At the same time, startups that are on the scale up mode should focus on certain elements, which are internal to their organisation.

Initially, the founders will be the only ones who are driving their business, but then they realise the need to expand the talent capability by inducting new hires. There is also the requirement for process maturity where technology and operations go hand-in-hand.

Startups in scale up mode should also look at funding, which gives them capital as well as mentorship. However, the most important point is the pivot, as the Nasscom report notes, “Pivot early if the business is not giving the required result and then push for growth.”

Success mantra

The Nasscom report also notes the success mantras of few startups from India, which have achieved scale. For example, in the case of homegrown ecommerce marketplace Flipkart, which was acquired by Walmart in a deal valued at $16 billion, it was always the case of going the extra mile to satisfy the customer, which pays off in multiple times.

In case of Zerodha, the bootstrapped online brokerage startup, which achieved unicron status without any external funding, the mantra was customers’ best interest should always be priority even if it affects business. For edtech unicorn upGrad, it adopted the strategy of building a robust middle management which consisted of quality people with experience.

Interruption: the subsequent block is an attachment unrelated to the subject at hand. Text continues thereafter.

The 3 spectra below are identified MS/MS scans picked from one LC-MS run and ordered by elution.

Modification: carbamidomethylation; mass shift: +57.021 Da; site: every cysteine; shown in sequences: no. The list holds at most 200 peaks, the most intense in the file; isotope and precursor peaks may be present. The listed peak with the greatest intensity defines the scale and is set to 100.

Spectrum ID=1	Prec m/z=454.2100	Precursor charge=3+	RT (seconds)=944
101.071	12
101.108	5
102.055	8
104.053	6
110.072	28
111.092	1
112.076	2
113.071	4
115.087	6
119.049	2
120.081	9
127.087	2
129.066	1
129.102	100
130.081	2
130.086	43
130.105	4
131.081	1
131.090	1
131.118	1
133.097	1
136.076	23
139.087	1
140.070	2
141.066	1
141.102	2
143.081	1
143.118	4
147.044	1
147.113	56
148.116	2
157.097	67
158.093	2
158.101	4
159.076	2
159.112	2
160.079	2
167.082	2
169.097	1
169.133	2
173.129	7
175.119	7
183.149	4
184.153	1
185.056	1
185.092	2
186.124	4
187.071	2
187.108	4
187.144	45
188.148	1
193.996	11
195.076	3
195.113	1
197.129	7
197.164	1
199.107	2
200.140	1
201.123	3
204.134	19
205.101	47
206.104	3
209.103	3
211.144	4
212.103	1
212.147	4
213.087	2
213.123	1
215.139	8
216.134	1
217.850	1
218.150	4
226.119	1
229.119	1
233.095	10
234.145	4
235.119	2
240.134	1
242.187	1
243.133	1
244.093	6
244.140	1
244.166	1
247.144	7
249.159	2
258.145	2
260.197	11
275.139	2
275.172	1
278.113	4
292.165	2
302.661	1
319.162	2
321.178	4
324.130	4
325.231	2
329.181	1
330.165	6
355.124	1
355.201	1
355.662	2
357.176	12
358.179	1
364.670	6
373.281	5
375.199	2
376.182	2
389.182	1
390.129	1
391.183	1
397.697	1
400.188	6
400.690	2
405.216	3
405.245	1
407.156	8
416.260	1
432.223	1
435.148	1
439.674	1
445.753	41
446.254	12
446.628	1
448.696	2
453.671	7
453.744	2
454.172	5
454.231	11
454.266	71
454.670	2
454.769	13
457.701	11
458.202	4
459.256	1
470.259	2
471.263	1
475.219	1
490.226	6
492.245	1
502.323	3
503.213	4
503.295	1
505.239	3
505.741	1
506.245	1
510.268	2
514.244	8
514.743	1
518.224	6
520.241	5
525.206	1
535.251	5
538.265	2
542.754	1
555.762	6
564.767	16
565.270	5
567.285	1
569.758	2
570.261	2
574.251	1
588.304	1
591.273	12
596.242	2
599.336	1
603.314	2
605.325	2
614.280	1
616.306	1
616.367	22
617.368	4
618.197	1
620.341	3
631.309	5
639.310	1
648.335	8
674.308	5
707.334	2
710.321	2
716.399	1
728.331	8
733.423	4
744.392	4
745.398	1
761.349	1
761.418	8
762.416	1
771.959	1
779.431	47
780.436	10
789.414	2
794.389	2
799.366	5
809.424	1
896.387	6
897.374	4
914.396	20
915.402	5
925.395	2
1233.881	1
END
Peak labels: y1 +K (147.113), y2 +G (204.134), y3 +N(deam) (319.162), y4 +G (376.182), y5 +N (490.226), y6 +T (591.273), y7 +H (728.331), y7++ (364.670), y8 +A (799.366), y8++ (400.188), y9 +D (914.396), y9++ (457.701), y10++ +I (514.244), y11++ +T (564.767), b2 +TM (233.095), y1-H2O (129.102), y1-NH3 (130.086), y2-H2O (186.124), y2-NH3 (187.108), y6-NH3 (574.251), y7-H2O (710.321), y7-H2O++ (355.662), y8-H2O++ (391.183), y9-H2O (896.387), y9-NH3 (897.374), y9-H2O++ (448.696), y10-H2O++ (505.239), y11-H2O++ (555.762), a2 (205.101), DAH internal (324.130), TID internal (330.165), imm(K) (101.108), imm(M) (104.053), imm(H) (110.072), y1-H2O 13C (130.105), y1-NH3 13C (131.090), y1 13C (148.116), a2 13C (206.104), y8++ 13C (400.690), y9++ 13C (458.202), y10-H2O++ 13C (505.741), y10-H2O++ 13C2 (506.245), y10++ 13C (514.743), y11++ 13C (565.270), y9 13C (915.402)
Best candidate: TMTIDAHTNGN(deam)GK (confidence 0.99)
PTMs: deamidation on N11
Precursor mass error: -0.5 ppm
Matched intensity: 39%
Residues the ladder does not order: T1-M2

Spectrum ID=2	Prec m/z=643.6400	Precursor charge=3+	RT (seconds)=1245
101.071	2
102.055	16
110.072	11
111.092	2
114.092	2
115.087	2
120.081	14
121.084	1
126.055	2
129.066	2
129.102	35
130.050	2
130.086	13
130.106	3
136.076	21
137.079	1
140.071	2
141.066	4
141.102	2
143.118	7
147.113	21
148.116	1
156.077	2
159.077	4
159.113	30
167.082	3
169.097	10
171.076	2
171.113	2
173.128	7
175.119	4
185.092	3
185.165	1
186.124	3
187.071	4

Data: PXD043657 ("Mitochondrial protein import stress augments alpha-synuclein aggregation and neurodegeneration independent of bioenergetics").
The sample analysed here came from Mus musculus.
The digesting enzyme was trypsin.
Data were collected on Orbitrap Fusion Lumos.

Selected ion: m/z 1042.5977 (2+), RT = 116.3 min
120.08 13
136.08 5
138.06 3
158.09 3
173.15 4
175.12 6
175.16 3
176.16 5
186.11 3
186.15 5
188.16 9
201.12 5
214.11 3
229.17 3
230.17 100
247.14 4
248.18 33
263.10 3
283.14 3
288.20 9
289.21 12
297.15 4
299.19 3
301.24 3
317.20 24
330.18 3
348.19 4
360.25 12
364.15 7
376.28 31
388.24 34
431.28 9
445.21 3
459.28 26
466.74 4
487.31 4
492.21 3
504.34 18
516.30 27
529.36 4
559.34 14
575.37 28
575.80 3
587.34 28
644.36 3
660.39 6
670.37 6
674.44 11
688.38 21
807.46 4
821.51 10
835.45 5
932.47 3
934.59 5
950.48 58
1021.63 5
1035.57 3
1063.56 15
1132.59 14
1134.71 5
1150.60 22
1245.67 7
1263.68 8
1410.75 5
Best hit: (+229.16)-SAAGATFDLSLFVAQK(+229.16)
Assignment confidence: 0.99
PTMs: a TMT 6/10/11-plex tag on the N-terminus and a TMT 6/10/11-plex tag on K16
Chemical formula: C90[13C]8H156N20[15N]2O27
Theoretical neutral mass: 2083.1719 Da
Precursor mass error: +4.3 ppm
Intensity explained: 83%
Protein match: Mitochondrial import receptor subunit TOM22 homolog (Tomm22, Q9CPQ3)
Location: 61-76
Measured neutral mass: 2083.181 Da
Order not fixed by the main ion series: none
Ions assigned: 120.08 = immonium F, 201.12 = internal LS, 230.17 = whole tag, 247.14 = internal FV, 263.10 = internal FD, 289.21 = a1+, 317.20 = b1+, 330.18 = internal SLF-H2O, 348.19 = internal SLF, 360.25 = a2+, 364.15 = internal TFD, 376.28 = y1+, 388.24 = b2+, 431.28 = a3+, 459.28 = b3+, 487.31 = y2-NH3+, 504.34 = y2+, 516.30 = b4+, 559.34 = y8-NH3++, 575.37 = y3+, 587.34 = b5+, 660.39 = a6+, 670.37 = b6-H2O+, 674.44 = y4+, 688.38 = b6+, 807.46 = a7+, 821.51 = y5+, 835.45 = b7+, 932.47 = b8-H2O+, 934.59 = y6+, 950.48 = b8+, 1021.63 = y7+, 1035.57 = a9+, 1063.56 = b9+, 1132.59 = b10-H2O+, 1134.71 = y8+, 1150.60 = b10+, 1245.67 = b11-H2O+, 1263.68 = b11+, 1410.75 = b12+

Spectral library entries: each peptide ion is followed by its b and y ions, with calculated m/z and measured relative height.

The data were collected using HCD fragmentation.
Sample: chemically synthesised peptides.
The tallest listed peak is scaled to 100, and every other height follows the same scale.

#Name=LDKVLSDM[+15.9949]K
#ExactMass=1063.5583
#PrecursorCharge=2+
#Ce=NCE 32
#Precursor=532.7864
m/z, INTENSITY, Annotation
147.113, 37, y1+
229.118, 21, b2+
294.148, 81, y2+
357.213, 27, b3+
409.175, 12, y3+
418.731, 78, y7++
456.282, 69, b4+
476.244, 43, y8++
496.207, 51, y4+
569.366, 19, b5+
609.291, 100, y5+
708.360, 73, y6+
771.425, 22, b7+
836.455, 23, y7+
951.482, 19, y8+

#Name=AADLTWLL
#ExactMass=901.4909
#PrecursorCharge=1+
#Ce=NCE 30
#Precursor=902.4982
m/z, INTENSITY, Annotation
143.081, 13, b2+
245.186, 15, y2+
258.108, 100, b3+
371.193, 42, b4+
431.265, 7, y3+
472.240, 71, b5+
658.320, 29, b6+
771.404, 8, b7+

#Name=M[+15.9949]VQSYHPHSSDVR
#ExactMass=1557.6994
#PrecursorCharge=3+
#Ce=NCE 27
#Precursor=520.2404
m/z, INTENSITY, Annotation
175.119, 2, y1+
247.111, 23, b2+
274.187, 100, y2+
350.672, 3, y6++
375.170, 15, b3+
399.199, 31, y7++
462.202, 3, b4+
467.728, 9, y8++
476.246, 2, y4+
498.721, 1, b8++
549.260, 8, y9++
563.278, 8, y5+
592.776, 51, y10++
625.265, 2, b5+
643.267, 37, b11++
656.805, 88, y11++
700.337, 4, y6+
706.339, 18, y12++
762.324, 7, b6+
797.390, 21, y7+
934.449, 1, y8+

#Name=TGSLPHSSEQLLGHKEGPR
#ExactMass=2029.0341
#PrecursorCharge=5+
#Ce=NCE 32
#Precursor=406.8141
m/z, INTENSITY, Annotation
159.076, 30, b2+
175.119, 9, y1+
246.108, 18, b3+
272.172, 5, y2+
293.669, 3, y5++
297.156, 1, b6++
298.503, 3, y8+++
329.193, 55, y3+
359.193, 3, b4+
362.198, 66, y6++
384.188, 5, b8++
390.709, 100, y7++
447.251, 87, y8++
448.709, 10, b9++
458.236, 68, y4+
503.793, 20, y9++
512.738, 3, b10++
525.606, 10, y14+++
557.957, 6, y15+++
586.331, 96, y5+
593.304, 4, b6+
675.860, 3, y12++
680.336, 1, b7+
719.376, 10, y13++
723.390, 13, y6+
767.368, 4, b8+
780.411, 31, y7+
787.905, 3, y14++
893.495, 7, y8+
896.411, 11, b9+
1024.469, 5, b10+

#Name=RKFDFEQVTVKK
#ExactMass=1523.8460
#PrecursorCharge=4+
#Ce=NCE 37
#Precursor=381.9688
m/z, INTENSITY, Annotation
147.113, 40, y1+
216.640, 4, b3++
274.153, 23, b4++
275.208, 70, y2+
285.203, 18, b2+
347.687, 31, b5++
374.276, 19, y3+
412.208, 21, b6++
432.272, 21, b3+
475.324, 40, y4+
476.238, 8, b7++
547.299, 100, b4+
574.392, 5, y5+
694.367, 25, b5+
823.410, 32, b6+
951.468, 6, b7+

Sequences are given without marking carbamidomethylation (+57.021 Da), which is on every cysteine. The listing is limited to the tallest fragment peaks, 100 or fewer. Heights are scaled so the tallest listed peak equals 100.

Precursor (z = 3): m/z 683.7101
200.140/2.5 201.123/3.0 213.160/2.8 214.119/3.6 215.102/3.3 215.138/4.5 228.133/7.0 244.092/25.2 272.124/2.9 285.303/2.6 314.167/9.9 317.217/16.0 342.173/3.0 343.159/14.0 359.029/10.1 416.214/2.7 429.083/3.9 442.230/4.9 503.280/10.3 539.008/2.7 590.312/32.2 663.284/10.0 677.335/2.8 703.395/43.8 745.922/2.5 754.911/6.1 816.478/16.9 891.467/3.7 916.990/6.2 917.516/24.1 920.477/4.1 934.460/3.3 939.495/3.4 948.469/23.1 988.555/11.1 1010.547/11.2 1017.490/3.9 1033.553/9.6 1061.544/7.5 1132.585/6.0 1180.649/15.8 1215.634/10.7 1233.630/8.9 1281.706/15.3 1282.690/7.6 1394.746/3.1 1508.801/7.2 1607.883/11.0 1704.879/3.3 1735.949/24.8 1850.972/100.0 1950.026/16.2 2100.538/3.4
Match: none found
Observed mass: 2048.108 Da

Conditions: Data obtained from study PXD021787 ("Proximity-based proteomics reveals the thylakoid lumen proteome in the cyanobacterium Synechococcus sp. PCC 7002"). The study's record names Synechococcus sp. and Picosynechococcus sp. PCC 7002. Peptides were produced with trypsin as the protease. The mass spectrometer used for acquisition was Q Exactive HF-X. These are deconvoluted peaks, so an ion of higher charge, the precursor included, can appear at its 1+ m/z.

The stage is now set for more Indian startups to get into the scale up mode due to conducive external factors.

Nasscom believes that improved internet accessibility and rapid digitisation is accelerating the scale up journey.

This is especially more pronounced in Tier II and beyond locations, and the Nasscom report says that these geographies will offer substantial consumer base for many Indian scale ups. These are driven by factors such as digitisation, cheaper data, and internet penetration, which is enabling the adoption of new digital solutions.

The Covid-19 pandemic has given a push to startups in segments like edtech, healthtech, and ecommerce. Besides, the presence of many public infrastructure platforms like UPI and Aadhaar has given the impetus to the fintech segment.

However, the biggest boost for the Indian startup ecosystem has been the rising global investor confidence and trust in the country. This community is betting on the innovative and scalable solutions that startups can deliver.

The Nasscom report notes,

“The ticket size of investments have increased substantially, enabling startups to scale faster.” It further added that there has been a 5x rise in private equity funding from 2010-20.

According to Sangeeta, India offers a very unique opportunity as startups are looking at both the domestic and overseas markets as opportunities for growth.

The two segments which have been driving the scale ups till now are largely from the fintech and retailtech segment, and Nasscom believes that emerging areas like D2C, edtech, logistics, automotive, real estate, travel and hospitality will be the thrust areas in the next three years.

“The Indian startup ecosystem is expected to add over 100 scale ups by 2025,” says the Nasscom report.

Edited by Megha Reddy